The exhibition will trace the development of drawing in Spain, beginning in the 16th century with Alonso Berruguete, one of the first Spanish draftsmen who learned the art of drawing in Italy, through Spain’s Golden Age in the 17th century, when the visual arts and drawing developed to a new artistic level. Drawings made during the reign of Philip III (1598-1621), Philip IV (1621-1665) and Charles II (1665-1700) will form the core of the exhibition and will include unique works by Bartolomé Murillo, Jusepe de Ribera and Pedro de Mena.

The classical traditions of the 18th century will be reflected in a work by Luis Paret, which will be contrasted with drawings by his contemporary Francisco de Goya. Goya was able to free himself from the era’s rigid academy style and develop into one of Spain’s finest draftsmen. Goya’s influence was still felt long after he died in 1828, exemplified in the exhibition by the style and theme of works by Romantic artist Eugenio Lucas.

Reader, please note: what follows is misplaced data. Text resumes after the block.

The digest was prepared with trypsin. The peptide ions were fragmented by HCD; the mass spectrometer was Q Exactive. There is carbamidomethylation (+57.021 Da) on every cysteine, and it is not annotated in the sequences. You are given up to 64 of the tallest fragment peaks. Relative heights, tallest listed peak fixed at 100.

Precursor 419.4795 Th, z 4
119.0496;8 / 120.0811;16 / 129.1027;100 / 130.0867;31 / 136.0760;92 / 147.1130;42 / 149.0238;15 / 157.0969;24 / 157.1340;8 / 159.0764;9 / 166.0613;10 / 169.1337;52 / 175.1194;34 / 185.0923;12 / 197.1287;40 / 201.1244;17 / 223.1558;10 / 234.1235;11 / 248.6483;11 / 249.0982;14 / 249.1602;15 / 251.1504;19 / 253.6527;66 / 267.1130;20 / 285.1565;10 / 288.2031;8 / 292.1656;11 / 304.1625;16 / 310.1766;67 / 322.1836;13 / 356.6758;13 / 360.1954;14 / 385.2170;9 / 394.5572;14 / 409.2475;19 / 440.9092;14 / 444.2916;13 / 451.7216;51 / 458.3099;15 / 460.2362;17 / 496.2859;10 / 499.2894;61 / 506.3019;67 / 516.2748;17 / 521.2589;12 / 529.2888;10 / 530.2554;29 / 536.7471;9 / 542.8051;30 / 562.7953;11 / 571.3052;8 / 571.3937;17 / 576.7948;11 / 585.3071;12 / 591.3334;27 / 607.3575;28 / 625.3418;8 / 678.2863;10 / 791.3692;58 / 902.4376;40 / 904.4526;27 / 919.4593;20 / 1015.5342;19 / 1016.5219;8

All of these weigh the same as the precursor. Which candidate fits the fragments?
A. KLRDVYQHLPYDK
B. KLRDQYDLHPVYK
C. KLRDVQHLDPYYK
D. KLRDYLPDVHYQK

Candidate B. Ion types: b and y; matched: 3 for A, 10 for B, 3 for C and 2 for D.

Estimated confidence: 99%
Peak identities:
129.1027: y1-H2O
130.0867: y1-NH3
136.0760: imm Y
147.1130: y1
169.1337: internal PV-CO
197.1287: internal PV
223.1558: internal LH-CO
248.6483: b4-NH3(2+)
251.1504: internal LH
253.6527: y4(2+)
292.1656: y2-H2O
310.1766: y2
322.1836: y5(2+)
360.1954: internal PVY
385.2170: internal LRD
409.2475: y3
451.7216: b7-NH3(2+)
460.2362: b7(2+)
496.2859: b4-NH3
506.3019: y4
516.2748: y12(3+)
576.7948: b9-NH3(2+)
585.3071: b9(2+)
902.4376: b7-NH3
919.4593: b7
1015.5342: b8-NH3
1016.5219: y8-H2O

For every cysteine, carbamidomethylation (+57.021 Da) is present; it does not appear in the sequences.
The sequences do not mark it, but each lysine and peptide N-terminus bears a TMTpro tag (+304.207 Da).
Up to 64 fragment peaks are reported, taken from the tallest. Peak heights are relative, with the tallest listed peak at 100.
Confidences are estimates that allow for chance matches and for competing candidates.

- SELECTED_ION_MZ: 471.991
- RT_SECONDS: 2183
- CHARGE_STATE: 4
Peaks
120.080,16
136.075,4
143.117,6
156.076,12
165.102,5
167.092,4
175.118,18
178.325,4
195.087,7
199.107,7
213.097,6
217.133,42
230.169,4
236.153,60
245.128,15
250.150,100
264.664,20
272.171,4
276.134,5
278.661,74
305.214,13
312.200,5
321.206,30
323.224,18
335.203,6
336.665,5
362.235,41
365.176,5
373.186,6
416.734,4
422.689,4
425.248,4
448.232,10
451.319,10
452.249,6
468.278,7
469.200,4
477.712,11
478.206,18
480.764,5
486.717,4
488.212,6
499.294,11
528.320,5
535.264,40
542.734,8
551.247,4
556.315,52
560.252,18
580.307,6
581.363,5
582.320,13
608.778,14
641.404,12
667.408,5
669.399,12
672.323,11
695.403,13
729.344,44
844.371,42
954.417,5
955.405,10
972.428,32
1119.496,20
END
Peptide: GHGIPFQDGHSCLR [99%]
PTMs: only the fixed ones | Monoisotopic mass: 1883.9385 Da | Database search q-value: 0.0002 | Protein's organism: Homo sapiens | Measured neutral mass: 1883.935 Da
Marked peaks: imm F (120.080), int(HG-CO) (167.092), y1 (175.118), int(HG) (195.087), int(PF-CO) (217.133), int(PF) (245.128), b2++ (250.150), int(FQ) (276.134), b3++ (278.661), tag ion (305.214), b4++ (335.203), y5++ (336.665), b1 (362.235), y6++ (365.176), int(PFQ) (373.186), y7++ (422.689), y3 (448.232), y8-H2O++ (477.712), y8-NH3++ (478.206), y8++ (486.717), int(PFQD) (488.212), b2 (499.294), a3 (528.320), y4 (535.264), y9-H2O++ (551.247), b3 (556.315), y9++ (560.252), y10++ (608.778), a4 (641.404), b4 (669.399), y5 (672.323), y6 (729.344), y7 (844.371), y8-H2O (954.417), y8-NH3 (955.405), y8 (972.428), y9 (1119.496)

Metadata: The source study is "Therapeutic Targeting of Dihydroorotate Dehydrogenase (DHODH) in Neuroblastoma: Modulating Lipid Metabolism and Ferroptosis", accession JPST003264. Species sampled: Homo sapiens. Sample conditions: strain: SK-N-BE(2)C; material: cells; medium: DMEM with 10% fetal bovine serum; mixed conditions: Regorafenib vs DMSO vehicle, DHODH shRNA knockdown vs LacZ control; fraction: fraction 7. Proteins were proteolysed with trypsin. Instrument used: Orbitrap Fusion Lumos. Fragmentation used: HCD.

The second part of the exhibition will feature a group of anonymous works that shed interesting light on the difficulties of authenticating and attributing Spanish drawings. This section will be particularly relevant for the Meadows Museum, which confronted issues of the same nature in its early years. A selection of paintings from the permanent collection will be displayed alongside the anonymous drawings as a way to explain more about the Museum’s history and to emphasize the always intriguing matter of attribution.

The Meadows Museum will be the first venue for this exhibition, after which it will travel to the Appleton Museum of Art in Florida and then on to the organizing institution in 2004.